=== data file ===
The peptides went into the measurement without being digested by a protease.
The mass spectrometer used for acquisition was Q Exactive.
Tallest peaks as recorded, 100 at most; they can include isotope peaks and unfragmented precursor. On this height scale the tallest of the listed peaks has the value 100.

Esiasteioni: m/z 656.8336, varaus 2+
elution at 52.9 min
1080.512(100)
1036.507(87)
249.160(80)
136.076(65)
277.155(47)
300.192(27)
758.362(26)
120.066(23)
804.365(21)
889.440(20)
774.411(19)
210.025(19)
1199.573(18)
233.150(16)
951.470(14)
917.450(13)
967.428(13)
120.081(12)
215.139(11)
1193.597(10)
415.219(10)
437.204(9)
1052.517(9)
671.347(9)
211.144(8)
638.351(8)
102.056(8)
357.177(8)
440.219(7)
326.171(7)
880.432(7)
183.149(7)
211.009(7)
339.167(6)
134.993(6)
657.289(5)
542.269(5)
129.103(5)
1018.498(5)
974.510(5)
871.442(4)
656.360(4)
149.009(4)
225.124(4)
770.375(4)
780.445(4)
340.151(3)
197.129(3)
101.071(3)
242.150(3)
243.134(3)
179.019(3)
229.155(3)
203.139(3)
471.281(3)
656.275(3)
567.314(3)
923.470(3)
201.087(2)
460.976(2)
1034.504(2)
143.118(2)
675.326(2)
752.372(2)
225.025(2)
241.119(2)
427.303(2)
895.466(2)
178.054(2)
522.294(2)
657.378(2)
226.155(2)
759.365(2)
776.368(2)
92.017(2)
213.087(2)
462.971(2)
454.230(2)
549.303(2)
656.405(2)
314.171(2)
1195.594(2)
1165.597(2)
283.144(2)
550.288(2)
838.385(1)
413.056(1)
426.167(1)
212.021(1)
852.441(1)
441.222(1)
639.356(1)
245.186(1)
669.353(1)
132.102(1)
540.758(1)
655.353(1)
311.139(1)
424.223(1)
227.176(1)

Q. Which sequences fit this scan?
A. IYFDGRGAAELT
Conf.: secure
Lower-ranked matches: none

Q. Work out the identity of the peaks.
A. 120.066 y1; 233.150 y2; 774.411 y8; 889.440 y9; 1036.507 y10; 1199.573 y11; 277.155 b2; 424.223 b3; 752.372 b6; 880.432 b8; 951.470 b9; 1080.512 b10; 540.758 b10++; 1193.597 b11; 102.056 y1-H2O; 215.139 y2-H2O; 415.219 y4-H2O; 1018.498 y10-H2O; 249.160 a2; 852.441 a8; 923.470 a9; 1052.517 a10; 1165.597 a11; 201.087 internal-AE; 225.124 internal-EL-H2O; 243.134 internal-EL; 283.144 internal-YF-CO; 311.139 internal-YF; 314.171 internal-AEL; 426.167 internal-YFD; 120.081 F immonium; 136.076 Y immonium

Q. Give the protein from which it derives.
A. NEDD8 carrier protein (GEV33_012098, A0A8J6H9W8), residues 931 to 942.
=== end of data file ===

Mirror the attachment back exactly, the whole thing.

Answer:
The peptides went into the measurement without being digested by a protease.
The mass spectrometer used for acquisition was Q Exactive.
Tallest peaks as recorded, 100 at most; they can include isotope peaks and unfragmented precursor. On this height scale the tallest of the listed peaks has the value 100.

Esiasteioni: m/z 656.8336, varaus 2+
elution at 52.9 min
1080.512(100)
1036.507(87)
249.160(80)
136.076(65)
277.155(47)
300.192(27)
758.362(26)
120.066(23)
804.365(21)
889.440(20)
774.411(19)
210.025(19)
1199.573(18)
233.150(16)
951.470(14)
917.450(13)
967.428(13)
120.081(12)
215.139(11)
1193.597(10)
415.219(10)
437.204(9)
1052.517(9)
671.347(9)
211.144(8)
638.351(8)
102.056(8)
357.177(8)
440.219(7)
326.171(7)
880.432(7)
183.149(7)
211.009(7)
339.167(6)
134.993(6)
657.289(5)
542.269(5)
129.103(5)
1018.498(5)
974.510(5)
871.442(4)
656.360(4)
149.009(4)
225.124(4)
770.375(4)
780.445(4)
340.151(3)
197.129(3)
101.071(3)
242.150(3)
243.134(3)
179.019(3)
229.155(3)
203.139(3)
471.281(3)
656.275(3)
567.314(3)
923.470(3)
201.087(2)
460.976(2)
1034.504(2)
143.118(2)
675.326(2)
752.372(2)
225.025(2)
241.119(2)
427.303(2)
895.466(2)
178.054(2)
522.294(2)
657.378(2)
226.155(2)
759.365(2)
776.368(2)
92.017(2)
213.087(2)
462.971(2)
454.230(2)
549.303(2)
656.405(2)
314.171(2)
1195.594(2)
1165.597(2)
283.144(2)
550.288(2)
838.385(1)
413.056(1)
426.167(1)
212.021(1)
852.441(1)
441.222(1)
639.356(1)
245.186(1)
669.353(1)
132.102(1)
540.758(1)
655.353(1)
311.139(1)
424.223(1)
227.176(1)

Q. Which sequences fit this scan?
A. IYFDGRGAAELT
Conf.: secure
Lower-ranked matches: none

Q. Work out the identity of the peaks.
A. 120.066 y1; 233.150 y2; 774.411 y8; 889.440 y9; 1036.507 y10; 1199.573 y11; 277.155 b2; 424.223 b3; 752.372 b6; 880.432 b8; 951.470 b9; 1080.512 b10; 540.758 b10++; 1193.597 b11; 102.056 y1-H2O; 215.139 y2-H2O; 415.219 y4-H2O; 1018.498 y10-H2O; 249.160 a2; 852.441 a8; 923.470 a9; 1052.517 a10; 1165.597 a11; 201.087 internal-AE; 225.124 internal-EL-H2O; 243.134 internal-EL; 283.144 internal-YF-CO; 311.139 internal-YF; 314.171 internal-AEL; 426.167 internal-YFD; 120.081 F immonium; 136.076 Y immonium

Q. Give the protein from which it derives.
A. NEDD8 carrier protein (GEV33_012098, A0A8J6H9W8), residues 931 to 942.